The second class of PAR reduction techniques is based on determining sequences which have good PAR properties. See for example, S. Shepherd, J. Orriss, and S. Barton, "Asymptotic limits in peak envelope power reduction by redundant coding in orthogonal frequencydivision multiplex modulation," IEEE Trans. on Commun., vol. 46, pp. 510, Jan. 1998. These methods generally involve removing "bad" timedomain sequences from the set of possible transmitted symbols and thus result in a data rate loss. Furthermore, these methods require mapping the data to the "good" symbols. This map is generally accomplished via a lookup table. The size of the required lookup table becomes impractical in a DMT system with many tones and large constellation sizes.
In the third class of schemes, PAR reduction is achieved via a redundant signal representation, in which a given data block can be represented by any of a number of possible transmitted signals from some equivalence class, with the "most desirable" class representativein this case, a representative with small timedomain peak valuechosen for transmission. In such schemes, the receiver is designed to operate "modulo equivalence classes" producing the data block associated with an equivalence class whenever it detects an element of that class. In this way, the receiver requires no knowledge of the precise algorithm used to select a class representative at the transmitter. One way to operate "modulo 'equivalence classes" in the DMT case is to have the receiver simply ignore the contents of various frequency bins. See A. Gatherer and M. Polley, "Controlling clipping probability in DMT transmission," Conf. Record 31 Asilomar Conf. On Sign. Sys. And Comp., Nov. 1997; A. Gatherer and M.
WO 99/53663 PCT/US99/07841 Polley, "Proposed PAR Reduction Techniques for G.lite," Universal ADSL Technical Group Contribution TG/98025, Feb. 4, 1998; J. Tellado and J.M.
Cioffi, "PAR reduction in multicarrier transmission systems," contribution 97 367 to TI E1.4 standards committee, Dec. 1997. For any given data block, the transmitter can place values in these unused bins to minimize (as far as possible) the peak value of the transmitted timedomain signal. These techniques incur a significant data rate loss since several bins are not used to transmit data.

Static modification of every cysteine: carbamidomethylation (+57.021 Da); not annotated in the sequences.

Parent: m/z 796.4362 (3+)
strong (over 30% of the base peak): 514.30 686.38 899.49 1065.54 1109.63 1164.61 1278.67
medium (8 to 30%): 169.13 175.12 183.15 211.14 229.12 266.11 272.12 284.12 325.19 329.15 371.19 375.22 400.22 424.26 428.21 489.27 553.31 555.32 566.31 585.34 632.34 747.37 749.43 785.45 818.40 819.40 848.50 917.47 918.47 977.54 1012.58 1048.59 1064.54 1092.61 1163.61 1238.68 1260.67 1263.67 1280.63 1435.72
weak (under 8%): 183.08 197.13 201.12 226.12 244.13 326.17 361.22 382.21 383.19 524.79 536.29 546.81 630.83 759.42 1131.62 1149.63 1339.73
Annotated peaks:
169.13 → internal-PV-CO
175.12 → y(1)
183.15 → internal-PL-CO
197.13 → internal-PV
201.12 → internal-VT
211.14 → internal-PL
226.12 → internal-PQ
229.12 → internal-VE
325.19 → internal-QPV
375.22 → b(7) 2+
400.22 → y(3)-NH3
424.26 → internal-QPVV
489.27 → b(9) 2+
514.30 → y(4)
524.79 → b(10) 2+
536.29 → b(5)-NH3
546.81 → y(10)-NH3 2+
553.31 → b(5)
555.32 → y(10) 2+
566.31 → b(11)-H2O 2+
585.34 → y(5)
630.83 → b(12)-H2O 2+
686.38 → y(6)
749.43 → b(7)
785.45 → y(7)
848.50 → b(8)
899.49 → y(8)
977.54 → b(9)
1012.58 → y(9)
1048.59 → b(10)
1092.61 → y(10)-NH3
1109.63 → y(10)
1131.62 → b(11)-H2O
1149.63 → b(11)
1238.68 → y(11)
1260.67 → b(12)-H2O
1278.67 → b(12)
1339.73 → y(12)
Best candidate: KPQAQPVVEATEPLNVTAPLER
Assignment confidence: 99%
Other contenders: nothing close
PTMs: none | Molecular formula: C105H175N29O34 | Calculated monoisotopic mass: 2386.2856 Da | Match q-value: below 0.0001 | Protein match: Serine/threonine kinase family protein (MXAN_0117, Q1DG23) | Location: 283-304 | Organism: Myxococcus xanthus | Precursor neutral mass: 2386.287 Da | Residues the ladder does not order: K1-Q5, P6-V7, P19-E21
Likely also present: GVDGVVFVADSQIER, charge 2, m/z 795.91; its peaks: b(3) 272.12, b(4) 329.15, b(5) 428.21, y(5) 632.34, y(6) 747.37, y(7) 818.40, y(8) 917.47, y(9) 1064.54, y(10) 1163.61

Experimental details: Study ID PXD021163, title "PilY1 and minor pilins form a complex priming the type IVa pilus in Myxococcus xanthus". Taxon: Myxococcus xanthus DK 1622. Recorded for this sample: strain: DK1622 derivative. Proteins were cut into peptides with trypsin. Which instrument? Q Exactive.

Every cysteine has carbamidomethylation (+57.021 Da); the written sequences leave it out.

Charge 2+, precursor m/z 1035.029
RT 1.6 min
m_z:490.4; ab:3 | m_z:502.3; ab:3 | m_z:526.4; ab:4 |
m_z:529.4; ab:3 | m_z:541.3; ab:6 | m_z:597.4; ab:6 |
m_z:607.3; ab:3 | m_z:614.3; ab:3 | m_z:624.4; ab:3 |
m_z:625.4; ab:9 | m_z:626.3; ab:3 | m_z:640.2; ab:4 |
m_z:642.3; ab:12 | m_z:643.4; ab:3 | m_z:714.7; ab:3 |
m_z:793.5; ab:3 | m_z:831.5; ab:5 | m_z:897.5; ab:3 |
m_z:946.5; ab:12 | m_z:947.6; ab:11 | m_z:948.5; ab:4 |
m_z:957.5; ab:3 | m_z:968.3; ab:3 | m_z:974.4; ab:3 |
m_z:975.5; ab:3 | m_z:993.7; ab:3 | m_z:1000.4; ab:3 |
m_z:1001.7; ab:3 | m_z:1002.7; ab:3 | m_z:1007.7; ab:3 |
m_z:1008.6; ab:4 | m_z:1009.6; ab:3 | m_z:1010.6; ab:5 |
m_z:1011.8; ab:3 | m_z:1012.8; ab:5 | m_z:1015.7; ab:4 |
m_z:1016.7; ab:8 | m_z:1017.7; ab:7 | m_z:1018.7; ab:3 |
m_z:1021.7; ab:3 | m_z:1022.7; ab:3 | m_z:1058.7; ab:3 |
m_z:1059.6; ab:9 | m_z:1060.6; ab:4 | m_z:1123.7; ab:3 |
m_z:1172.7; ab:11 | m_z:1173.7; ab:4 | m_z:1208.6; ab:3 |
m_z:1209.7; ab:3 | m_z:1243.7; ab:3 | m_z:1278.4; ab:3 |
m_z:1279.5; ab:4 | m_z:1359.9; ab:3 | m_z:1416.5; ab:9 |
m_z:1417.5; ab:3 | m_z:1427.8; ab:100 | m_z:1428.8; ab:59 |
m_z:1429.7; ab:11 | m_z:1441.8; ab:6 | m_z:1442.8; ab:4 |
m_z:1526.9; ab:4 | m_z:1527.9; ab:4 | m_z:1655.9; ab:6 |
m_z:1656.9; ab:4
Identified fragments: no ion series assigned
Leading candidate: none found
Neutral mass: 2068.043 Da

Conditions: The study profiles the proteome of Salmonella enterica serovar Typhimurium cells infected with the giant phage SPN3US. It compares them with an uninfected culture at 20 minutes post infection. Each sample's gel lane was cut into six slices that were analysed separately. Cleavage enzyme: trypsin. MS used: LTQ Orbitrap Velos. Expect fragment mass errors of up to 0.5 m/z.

Therefore, there exists a need for a PAR reduction technique which utilizes the data carrying or complex frequency bins in DMT modulation schemes to reduce PAR without affecting the data rate. There is also a need for such a technique which can be applied generally to other modulation schemes and to improve other properties of the timedomain, or, in general, the transformdomain signal.
Brief Description of the Drawings FIG. 1A is a schematic block diagram of a DMT transmitter configured according to this invention; FIG. 1B is a schematic block diagram of an alternative DMT transmitter configuration according to this invention; FIG. 2 is an expanded signal point constellation in accordance with this invention; FIG. 3 is a schematic block diagram of a receiver configured according to this invention; FIG. 4 is a schematic block diagram of the offset coset representative generator of FIGS. 1A and 1B; FIG. 5 is a schematic block diagram of the perturbation device of FIG.
1A; FIG. 6 is a schematic block diagram of the valid perturbation generator in the perturbation device of FIG. FIG. 7 is a schematic block diagram of the perturbation selector in the perturbation device of FIG. FIG. 8 is a schematic block diagram of the offset decoder of the receiver of FIG. 3; FIG. 9 is a schematic block diagram of an alternative, frame based configuration of the offset coset representative generator of FIGS. 1A and 1B; WO 99/53663 PCT/US99/07841 FIG. 10A is a schematic block diagram of an alternative, frame based configuration of the perturbation device of FIG. 1A; FIG. 10 OB is a schematic block diagram of the perturbation device of FIG. 10A incorporating lookahead; FIG. 11 is a schematic block diagram of a valid perturbation generator depicted in FIG. FIG. 12 is a schematic block diagram of a perturbation selector depicted in FIG. FIG. 13 is a schematic block diagram of an alternative, frame based configuration of the offset decoder of FIG. 3; FIG. 14 is a schematic block diagram of an alternative configuration of the perturbation selector of FIG. 5 for use in a DSL spliterless application; and FIG. 15 is an alternative, rotated expanded signal point constellation in accordance with this invention.